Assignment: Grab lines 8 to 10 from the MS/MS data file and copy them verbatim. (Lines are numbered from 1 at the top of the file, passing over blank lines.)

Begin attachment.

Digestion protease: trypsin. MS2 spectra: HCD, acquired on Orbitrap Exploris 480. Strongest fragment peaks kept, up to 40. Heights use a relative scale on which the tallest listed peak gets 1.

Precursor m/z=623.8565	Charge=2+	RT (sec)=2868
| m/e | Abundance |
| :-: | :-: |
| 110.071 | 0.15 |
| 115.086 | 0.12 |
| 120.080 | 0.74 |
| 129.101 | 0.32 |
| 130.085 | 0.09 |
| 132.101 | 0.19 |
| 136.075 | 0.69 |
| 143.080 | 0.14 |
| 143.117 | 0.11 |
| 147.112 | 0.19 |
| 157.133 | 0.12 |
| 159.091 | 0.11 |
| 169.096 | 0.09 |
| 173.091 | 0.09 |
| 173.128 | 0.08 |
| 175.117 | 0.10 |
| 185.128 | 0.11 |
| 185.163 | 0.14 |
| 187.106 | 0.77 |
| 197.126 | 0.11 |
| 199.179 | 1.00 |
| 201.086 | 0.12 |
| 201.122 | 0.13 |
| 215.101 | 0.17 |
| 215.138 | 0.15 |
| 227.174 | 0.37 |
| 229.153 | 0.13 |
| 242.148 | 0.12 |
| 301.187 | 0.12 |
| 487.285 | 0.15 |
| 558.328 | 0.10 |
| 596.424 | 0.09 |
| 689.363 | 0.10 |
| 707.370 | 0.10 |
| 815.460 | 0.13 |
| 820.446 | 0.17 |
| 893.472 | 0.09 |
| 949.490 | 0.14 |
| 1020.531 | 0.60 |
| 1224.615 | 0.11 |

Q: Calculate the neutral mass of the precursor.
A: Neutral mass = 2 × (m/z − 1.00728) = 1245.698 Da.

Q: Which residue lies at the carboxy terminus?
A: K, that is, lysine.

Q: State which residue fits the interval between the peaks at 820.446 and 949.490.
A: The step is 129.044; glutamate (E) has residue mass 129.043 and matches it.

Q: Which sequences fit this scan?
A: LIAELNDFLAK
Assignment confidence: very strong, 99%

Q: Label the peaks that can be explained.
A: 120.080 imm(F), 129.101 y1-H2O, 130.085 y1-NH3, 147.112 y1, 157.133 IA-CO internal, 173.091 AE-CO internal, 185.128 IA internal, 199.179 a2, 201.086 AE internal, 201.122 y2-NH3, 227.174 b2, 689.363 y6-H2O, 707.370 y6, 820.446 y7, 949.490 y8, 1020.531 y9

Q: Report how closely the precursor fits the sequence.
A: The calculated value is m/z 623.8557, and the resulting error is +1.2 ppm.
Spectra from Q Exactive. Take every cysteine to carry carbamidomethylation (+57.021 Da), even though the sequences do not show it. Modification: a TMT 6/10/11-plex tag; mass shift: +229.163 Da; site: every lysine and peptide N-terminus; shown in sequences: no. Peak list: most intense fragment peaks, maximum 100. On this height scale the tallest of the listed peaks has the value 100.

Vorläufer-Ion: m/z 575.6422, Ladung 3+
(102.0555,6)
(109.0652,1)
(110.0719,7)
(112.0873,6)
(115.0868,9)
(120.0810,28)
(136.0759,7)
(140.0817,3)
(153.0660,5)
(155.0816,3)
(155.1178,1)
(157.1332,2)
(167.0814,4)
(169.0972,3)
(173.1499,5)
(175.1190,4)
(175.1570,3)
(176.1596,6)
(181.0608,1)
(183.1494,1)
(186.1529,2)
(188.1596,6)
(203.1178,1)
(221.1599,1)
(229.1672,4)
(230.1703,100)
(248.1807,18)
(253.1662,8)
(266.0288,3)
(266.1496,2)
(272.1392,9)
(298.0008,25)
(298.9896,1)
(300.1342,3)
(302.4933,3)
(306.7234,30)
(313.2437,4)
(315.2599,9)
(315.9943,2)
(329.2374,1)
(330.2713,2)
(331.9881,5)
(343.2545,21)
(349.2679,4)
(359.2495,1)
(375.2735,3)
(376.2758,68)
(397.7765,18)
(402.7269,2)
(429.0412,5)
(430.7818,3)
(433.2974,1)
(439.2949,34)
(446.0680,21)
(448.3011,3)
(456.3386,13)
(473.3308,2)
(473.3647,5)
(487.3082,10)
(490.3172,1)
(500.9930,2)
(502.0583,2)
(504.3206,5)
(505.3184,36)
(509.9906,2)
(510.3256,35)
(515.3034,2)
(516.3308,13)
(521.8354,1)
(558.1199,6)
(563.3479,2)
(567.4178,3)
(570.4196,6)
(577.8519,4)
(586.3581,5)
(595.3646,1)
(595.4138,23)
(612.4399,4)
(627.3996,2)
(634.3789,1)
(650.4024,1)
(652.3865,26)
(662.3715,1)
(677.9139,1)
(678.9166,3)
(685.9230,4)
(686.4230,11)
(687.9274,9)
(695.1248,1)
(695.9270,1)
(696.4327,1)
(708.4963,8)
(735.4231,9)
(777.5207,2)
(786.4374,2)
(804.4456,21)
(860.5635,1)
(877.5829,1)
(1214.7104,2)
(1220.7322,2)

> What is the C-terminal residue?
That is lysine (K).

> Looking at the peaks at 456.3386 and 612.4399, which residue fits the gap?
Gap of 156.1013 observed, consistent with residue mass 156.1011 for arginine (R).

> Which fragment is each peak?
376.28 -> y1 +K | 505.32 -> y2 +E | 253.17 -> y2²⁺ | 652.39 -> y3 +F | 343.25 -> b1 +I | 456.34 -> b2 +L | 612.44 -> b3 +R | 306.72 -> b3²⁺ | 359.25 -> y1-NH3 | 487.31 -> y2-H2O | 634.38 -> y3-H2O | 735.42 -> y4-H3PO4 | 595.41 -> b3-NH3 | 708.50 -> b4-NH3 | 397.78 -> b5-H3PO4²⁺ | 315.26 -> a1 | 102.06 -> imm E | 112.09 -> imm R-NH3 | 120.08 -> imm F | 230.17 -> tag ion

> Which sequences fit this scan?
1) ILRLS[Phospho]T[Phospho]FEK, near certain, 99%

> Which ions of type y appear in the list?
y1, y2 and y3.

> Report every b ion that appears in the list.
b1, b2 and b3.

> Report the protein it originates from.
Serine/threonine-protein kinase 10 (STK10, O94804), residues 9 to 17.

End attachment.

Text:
| 129.101 | 0.32 |
| 130.085 | 0.09 |
| 132.101 | 0.19 |